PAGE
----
• What is your favourite pastime, apart from working on React? :)

React DOM and React Native have a lot in common. For example, the way that you define custom components and handle state in each component is exactly the same across the two platforms. The only difference is what built-in components you have to work with: in React DOM you use div, img, and span; in React Native you use View, Image, and Text.

React Fiber is a reimplementation of most of the pieces of React that are shared across platforms. It gives us a chance to fix some things that are difficult to build in our current version – like returning multiple components from render –. It's designed from the start to give more control over scheduling and split up work across multiple frames, so that your app stays responsive even if some of your components are complicated and slow.

I like to sing! My high school of ~2000 students had about 400 students in the choir program, and I sang in those choirs during all four years. These days I don't get to sing as much, but sometimes I sing in Facebook's a cappella group The Vocal Network; we even got to sing on stage in Carnegie Hall earlier this year.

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ReactJS and React Native are transforming how developers are creating apps for the web, desktop, and mobile devices. Where do you think this trend will lead us in the future?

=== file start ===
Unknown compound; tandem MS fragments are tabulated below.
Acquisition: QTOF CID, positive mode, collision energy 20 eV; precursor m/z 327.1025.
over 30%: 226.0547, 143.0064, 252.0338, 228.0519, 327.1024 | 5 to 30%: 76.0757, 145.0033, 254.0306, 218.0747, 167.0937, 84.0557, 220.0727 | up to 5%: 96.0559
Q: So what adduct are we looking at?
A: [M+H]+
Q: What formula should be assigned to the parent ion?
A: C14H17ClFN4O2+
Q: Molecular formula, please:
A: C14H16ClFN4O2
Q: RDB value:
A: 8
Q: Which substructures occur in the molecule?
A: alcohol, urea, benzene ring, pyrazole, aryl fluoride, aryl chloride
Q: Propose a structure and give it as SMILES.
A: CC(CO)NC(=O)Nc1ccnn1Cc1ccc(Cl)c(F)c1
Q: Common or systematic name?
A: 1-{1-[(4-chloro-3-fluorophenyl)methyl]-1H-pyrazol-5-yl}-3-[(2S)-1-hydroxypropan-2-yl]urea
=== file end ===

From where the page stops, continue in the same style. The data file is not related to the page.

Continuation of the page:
Our goal with React is to make it the best way to build apps on any platform. We've advertised "Learn once, write anywhere" because we do think it's important to put care into each platform you build apps for, but it's silly that you need to relearn everything when switching between web and native – or even between iOS and Android.

Over time, we've realized that even if you make a specialized app for each platform, there are still many parts that should be shared across platforms. All of the model logic is likely the same, and even view logic and appearance is often identical for most of the inner views in an app. So we want to make it easy to share code that should be shared. Facebook's Ads Manager app is built 100% in React Native for both iOS and Android, and we were able to share 90% of the code across platforms. That's huge compared to the status quo of completely rebuilding your app for each platform.

Over time, maybe we can share view code between native and web too. There are some cool projects in the community like react-native-web (https://github.com/necolas/react-native-web) which try to make this possible. We don't have anything to show at Facebook yet down this road but maybe in a year or two we could officially support using View, Image, and Text on the web for people who want to.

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Given your experience at Khan Academy, what do you think the future holds for teaching new developers web technologies? And what role does React have in that future?

Good question. egghead.io teaches tech content similar to how Khan Academy videos teach – simple, no-nonsense explanations that focus on the content instead of the presenter and don't use unnecessary special effects. I think that's a great start, especially for people who don't like to learn by reading. You can rewind a video or re-watch it as many times as you need to fully understand the content.

I haven't thought too much else about this problem in the context of teaching tech. One of our goals with React is to make building UIs simpler overall so that there's less to learn.